The Ottawa Senators are keeping Cory Clouston as their head coach, removing his interim tag Wednesday and signing him to a two-year deal.

The 39-year-old Clouston took over the Senators on Feb. 2, when Craig Hartsburg was fired after the team got off to a 17-24-7 start. They've been 19-10-3 since then, but will still miss the postseason after 11 straight appearances.

Still, owner Eugene Melnyk and general manager Bryan Murray moved quickly to lock up the architect behind the turnaround.

"Cory's come in and done a remarkable job," Murray said during a news conference at Scotiabank Place, where the Senators play their final home game Thursday night against the New Jersey Devils. "He's made (the players) accountable."

Clouston had been in charge of the club's AHL affiliate in Binghamton before taking over.

On Tuesday, the Senators beat the Eastern Conference-leading Boston Bruins to run their franchise-record home-ice win streak to nine games.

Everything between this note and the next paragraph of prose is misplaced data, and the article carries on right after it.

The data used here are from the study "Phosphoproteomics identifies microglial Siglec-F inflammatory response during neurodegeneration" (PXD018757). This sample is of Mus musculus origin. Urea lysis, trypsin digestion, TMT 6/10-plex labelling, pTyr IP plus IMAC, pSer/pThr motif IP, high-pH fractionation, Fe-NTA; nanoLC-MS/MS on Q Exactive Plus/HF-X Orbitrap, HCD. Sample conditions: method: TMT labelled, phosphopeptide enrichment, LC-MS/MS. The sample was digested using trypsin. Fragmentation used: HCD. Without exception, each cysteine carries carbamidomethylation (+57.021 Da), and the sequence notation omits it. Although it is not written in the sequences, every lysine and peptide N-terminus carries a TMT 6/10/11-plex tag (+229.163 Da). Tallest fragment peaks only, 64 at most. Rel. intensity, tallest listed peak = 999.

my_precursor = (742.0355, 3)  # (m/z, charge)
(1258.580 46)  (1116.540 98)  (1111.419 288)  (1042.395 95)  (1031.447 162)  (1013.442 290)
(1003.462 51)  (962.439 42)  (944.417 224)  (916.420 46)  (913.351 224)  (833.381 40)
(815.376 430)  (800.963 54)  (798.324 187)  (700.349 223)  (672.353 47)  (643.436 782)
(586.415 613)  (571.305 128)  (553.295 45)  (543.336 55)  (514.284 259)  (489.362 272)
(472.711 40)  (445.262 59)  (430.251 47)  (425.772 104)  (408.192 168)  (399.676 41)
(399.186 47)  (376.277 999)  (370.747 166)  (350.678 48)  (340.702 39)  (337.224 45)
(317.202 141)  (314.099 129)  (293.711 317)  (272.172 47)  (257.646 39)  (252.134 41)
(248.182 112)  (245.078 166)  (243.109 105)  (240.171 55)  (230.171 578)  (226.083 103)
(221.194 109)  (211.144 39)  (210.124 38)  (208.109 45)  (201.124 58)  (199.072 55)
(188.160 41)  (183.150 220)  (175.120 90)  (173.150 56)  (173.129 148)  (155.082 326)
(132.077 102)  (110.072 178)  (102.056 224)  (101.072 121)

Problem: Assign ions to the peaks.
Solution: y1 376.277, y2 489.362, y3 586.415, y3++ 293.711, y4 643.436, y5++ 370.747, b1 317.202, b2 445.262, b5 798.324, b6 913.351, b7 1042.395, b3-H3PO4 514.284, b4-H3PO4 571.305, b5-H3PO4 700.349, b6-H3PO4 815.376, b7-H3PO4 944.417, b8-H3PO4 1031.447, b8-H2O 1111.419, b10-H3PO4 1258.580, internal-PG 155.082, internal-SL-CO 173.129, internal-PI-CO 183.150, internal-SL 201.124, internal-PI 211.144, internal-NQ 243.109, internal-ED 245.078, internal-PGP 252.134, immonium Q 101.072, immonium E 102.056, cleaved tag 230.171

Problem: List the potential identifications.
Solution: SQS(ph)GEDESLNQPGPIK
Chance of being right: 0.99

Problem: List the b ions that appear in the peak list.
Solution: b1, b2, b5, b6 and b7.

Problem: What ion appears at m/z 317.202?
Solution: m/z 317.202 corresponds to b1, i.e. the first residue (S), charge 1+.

"I just wanted the opportunity to continue what we started here," said Clouston, who's been living out of a hotel room. "I think the biggest thing that I'm looking forward to, and it's a long way away from now, is getting the next season started.

"How we're playing right now gives us a lot of optimism."

Clouston is the fourth different coach to go behind the Senators bench since the team reached the Stanley Cup final in 2007. Last year, the team dumped John Paddock on Feb. 27 and general manager Bryan Murray took over to finish the season.

Hartsburg was hired last June and given a three-year contract, but he didn't even make it through the first season.

"It's about winning. it's about creating a team atmosphere and approach," Clouston said. "I think the big picture is that we have a game plan that the coaches and staff have put together and, fortunately, it's worked out."

Melnyk had confirmed Tuesday that Murray would be retained as general manager, and he'll be given permission to spend up to the salary cap in an effort to turn around the Senators.

"There's no question he'll be back next year. Bryan's done a great job," Melnyk said. "The way you judge a good GM is the way he recognizes a problem and acts on it.

"I'll give him a mulligan. He recognized a change was required. Think about it. He signed up Cory and look where we are today."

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